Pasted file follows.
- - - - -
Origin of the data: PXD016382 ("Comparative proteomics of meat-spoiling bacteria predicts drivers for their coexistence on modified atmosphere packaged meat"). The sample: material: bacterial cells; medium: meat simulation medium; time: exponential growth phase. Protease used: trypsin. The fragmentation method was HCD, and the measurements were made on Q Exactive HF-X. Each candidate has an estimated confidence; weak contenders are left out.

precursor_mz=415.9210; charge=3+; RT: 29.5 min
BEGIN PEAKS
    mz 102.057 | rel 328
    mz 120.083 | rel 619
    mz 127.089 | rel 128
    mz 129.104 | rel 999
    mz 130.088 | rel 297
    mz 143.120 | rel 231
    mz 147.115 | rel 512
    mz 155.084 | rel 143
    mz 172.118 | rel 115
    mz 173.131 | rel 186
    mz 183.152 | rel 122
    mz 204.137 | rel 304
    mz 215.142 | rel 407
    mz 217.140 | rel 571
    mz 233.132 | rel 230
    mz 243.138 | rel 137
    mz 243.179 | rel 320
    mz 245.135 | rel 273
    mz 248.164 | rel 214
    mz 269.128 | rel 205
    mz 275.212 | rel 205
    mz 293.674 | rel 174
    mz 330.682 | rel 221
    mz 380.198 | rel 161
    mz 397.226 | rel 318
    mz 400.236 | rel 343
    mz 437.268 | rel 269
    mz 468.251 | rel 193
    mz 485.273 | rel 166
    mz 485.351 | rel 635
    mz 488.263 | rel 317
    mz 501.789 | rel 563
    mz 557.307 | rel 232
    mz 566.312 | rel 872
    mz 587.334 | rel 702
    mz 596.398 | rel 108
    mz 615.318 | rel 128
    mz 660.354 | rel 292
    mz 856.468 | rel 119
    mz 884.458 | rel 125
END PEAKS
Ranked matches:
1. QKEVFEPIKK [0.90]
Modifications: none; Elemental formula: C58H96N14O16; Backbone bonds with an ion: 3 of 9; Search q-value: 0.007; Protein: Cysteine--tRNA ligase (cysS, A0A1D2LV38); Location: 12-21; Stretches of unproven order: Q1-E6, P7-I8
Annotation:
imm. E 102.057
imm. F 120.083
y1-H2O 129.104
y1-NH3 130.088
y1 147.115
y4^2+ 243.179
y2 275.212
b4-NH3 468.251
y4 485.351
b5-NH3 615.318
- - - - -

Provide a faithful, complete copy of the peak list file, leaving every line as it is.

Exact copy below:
Origin of the data: PXD016382 ("Comparative proteomics of meat-spoiling bacteria predicts drivers for their coexistence on modified atmosphere packaged meat"). The sample: material: bacterial cells; medium: meat simulation medium; time: exponential growth phase. Protease used: trypsin. The fragmentation method was HCD, and the measurements were made on Q Exactive HF-X. Each candidate has an estimated confidence; weak contenders are left out.

precursor_mz=415.9210; charge=3+; RT: 29.5 min
BEGIN PEAKS
    mz 102.057 | rel 328
    mz 120.083 | rel 619
    mz 127.089 | rel 128
    mz 129.104 | rel 999
    mz 130.088 | rel 297
    mz 143.120 | rel 231
    mz 147.115 | rel 512
    mz 155.084 | rel 143
    mz 172.118 | rel 115
    mz 173.131 | rel 186
    mz 183.152 | rel 122
    mz 204.137 | rel 304
    mz 215.142 | rel 407
    mz 217.140 | rel 571
    mz 233.132 | rel 230
    mz 243.138 | rel 137
    mz 243.179 | rel 320
    mz 245.135 | rel 273
    mz 248.164 | rel 214
    mz 269.128 | rel 205
    mz 275.212 | rel 205
    mz 293.674 | rel 174
    mz 330.682 | rel 221
    mz 380.198 | rel 161
    mz 397.226 | rel 318
    mz 400.236 | rel 343
    mz 437.268 | rel 269
    mz 468.251 | rel 193
    mz 485.273 | rel 166
    mz 485.351 | rel 635
    mz 488.263 | rel 317
    mz 501.789 | rel 563
    mz 557.307 | rel 232
    mz 566.312 | rel 872
    mz 587.334 | rel 702
    mz 596.398 | rel 108
    mz 615.318 | rel 128
    mz 660.354 | rel 292
    mz 856.468 | rel 119
    mz 884.458 | rel 125
END PEAKS
Ranked matches:
1. QKEVFEPIKK [0.90]
Modifications: none; Elemental formula: C58H96N14O16; Backbone bonds with an ion: 3 of 9; Search q-value: 0.007; Protein: Cysteine--tRNA ligase (cysS, A0A1D2LV38); Location: 12-21; Stretches of unproven order: Q1-E6, P7-I8
Annotation:
imm. E 102.057
imm. F 120.083
y1-H2O 129.104
y1-NH3 130.088
y1 147.115
y4^2+ 243.179
y2 275.212
b4-NH3 468.251
y4 485.351
b5-NH3 615.318